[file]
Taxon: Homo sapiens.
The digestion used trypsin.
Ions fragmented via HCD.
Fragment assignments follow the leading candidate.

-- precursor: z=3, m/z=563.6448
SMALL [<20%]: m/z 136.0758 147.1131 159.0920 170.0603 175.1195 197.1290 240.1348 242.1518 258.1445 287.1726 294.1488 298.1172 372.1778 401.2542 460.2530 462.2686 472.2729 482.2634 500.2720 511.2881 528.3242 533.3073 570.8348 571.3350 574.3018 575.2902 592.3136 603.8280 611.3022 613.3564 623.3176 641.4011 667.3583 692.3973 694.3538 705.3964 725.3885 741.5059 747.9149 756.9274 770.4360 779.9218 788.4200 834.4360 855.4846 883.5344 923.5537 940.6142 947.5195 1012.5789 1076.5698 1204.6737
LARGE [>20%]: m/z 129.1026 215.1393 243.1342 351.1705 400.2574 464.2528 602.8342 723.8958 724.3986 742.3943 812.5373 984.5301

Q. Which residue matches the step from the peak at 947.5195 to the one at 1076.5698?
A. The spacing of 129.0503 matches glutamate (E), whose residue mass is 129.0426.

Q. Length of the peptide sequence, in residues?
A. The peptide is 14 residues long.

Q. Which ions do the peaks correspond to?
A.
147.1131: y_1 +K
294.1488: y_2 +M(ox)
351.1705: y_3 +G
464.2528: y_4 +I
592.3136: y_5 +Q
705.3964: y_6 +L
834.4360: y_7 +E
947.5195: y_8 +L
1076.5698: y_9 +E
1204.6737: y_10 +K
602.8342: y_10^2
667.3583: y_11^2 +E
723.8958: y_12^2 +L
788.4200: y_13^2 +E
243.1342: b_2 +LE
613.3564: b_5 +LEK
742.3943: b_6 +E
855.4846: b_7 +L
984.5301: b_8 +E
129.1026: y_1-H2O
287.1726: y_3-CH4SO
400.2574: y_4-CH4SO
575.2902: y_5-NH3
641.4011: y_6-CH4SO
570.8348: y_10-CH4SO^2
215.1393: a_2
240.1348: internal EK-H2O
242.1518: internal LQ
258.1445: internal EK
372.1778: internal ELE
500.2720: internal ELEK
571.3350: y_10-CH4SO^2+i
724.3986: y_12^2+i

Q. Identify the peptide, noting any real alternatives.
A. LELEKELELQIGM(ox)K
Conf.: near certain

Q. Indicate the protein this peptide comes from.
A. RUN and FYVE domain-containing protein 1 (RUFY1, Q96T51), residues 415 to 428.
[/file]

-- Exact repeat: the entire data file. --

Taxon: Homo sapiens.
The digestion used trypsin.
Ions fragmented via HCD.
Fragment assignments follow the leading candidate.

-- precursor: z=3, m/z=563.6448
SMALL [<20%]: m/z 136.0758 147.1131 159.0920 170.0603 175.1195 197.1290 240.1348 242.1518 258.1445 287.1726 294.1488 298.1172 372.1778 401.2542 460.2530 462.2686 472.2729 482.2634 500.2720 511.2881 528.3242 533.3073 570.8348 571.3350 574.3018 575.2902 592.3136 603.8280 611.3022 613.3564 623.3176 641.4011 667.3583 692.3973 694.3538 705.3964 725.3885 741.5059 747.9149 756.9274 770.4360 779.9218 788.4200 834.4360 855.4846 883.5344 923.5537 940.6142 947.5195 1012.5789 1076.5698 1204.6737
LARGE [>20%]: m/z 129.1026 215.1393 243.1342 351.1705 400.2574 464.2528 602.8342 723.8958 724.3986 742.3943 812.5373 984.5301

Q. Which residue matches the step from the peak at 947.5195 to the one at 1076.5698?
A. The spacing of 129.0503 matches glutamate (E), whose residue mass is 129.0426.

Q. Length of the peptide sequence, in residues?
A. The peptide is 14 residues long.

Q. Which ions do the peaks correspond to?
A.
147.1131: y_1 +K
294.1488: y_2 +M(ox)
351.1705: y_3 +G
464.2528: y_4 +I
592.3136: y_5 +Q
705.3964: y_6 +L
834.4360: y_7 +E
947.5195: y_8 +L
1076.5698: y_9 +E
1204.6737: y_10 +K
602.8342: y_10^2
667.3583: y_11^2 +E
723.8958: y_12^2 +L
788.4200: y_13^2 +E
243.1342: b_2 +LE
613.3564: b_5 +LEK
742.3943: b_6 +E
855.4846: b_7 +L
984.5301: b_8 +E
129.1026: y_1-H2O
287.1726: y_3-CH4SO
400.2574: y_4-CH4SO
575.2902: y_5-NH3
641.4011: y_6-CH4SO
570.8348: y_10-CH4SO^2
215.1393: a_2
240.1348: internal EK-H2O
242.1518: internal LQ
258.1445: internal EK
372.1778: internal ELE
500.2720: internal ELEK
571.3350: y_10-CH4SO^2+i
724.3986: y_12^2+i

Q. Identify the peptide, noting any real alternatives.
A. LELEKELELQIGM(ox)K
Conf.: near certain

Q. Indicate the protein this peptide comes from.
A. RUN and FYVE domain-containing protein 1 (RUFY1, Q96T51), residues 415 to 428.